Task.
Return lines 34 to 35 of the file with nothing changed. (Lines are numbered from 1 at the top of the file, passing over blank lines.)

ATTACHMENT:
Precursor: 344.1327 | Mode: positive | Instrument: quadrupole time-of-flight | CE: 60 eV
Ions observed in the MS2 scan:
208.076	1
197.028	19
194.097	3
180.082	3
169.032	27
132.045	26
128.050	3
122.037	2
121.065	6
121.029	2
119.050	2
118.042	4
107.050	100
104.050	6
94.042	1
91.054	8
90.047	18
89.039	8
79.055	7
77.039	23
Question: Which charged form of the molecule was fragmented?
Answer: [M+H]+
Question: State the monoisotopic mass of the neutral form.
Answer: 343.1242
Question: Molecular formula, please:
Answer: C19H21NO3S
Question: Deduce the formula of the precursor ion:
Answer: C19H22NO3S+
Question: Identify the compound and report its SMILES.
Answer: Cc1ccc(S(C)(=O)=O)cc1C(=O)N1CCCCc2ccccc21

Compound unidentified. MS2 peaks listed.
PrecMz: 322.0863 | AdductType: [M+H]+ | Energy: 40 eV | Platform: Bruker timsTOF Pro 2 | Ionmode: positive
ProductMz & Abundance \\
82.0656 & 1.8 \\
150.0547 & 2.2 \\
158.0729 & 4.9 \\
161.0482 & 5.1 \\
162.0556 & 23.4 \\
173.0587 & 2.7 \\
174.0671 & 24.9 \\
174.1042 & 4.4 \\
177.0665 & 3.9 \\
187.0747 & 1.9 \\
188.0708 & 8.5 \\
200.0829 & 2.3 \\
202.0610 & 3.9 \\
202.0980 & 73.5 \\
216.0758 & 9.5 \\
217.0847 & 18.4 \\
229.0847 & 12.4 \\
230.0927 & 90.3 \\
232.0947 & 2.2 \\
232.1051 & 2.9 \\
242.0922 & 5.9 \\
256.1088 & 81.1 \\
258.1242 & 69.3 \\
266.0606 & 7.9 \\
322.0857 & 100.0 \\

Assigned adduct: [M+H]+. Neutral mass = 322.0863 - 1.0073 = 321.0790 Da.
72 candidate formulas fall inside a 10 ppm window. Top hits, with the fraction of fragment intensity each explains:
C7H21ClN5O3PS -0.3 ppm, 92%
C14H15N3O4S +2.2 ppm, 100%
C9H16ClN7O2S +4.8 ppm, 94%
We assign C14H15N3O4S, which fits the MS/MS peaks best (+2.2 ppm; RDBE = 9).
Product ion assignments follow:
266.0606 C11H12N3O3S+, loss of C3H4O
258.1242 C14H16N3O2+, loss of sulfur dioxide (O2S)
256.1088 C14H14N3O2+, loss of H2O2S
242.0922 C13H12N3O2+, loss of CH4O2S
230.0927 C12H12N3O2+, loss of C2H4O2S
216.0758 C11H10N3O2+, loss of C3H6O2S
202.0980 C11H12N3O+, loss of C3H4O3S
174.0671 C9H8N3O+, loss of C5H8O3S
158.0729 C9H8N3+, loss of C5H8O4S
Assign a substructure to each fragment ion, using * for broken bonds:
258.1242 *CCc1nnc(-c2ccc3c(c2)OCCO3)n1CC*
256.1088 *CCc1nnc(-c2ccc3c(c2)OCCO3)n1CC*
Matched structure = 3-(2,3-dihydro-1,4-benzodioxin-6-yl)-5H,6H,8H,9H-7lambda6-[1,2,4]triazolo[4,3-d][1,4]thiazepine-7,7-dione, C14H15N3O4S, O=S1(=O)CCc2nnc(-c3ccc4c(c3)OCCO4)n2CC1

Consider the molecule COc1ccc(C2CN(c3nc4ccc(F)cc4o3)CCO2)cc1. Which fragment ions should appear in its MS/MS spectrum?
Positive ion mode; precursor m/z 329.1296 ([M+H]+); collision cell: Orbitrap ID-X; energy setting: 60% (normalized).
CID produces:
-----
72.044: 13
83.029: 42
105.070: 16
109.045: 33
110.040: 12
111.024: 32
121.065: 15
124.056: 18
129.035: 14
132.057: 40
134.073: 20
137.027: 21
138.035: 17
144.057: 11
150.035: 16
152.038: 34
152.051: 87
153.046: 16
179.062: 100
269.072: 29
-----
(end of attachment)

PrecMz: 322.0863 | AdductType: [M+H]+ | Energy: 40 eV | Platform: Bruker timsTOF Pro 2 | Ionmode: positive
ProductMz & Abundance \\